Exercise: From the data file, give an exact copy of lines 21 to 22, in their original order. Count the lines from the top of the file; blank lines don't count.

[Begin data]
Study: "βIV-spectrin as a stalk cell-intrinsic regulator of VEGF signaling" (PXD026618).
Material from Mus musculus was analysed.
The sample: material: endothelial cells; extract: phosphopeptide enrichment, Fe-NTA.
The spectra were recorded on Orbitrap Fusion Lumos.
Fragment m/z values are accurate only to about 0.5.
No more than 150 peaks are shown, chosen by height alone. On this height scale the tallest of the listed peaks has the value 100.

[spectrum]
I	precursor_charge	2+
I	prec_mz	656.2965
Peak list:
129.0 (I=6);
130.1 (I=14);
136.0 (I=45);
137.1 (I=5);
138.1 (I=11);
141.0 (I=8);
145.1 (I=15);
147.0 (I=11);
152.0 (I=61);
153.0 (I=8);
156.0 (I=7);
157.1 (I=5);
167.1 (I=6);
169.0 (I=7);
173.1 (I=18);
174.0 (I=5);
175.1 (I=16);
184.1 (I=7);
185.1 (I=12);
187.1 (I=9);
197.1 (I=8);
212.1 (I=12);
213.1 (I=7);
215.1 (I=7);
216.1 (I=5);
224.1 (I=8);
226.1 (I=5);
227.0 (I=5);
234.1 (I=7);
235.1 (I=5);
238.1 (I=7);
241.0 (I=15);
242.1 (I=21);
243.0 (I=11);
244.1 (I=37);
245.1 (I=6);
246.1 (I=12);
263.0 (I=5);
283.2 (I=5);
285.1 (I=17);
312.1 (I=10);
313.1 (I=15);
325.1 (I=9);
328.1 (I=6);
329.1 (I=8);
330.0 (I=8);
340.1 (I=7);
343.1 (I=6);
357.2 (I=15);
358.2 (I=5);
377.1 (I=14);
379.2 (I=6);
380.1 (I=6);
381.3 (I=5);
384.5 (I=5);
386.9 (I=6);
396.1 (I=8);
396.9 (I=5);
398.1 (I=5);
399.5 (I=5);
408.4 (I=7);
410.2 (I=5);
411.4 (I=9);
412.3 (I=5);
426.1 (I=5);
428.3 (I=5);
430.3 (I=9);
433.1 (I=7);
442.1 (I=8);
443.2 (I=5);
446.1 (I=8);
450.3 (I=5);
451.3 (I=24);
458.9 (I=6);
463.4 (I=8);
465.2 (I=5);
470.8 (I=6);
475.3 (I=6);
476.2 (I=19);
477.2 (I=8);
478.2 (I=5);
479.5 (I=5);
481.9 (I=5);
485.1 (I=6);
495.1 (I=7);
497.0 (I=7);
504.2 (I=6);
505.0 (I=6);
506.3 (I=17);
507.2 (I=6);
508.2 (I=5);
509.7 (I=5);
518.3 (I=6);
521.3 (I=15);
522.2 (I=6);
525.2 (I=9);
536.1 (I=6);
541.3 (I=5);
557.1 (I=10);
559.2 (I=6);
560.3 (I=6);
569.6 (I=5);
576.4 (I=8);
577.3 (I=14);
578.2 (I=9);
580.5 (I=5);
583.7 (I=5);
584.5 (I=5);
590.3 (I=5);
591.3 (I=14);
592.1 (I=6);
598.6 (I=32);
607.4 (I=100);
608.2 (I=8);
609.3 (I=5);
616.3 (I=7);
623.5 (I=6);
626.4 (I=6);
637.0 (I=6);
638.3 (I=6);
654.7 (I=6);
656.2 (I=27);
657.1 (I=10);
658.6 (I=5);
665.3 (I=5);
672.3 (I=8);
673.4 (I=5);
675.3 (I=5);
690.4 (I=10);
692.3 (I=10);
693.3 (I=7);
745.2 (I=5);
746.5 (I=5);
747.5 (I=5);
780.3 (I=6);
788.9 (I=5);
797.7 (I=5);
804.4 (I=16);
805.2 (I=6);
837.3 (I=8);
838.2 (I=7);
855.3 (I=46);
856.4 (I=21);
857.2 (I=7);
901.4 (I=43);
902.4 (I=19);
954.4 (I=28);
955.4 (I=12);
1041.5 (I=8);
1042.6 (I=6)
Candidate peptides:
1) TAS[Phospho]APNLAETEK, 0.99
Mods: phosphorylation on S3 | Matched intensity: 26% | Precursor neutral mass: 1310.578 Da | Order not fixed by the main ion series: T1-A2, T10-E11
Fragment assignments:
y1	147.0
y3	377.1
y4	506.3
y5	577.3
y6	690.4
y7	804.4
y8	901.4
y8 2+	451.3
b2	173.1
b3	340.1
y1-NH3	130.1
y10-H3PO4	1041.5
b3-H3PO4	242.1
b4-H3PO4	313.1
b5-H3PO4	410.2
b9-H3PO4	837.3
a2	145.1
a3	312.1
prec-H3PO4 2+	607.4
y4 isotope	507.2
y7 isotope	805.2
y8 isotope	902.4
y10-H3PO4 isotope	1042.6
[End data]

156.0 (I=7);
157.1 (I=5);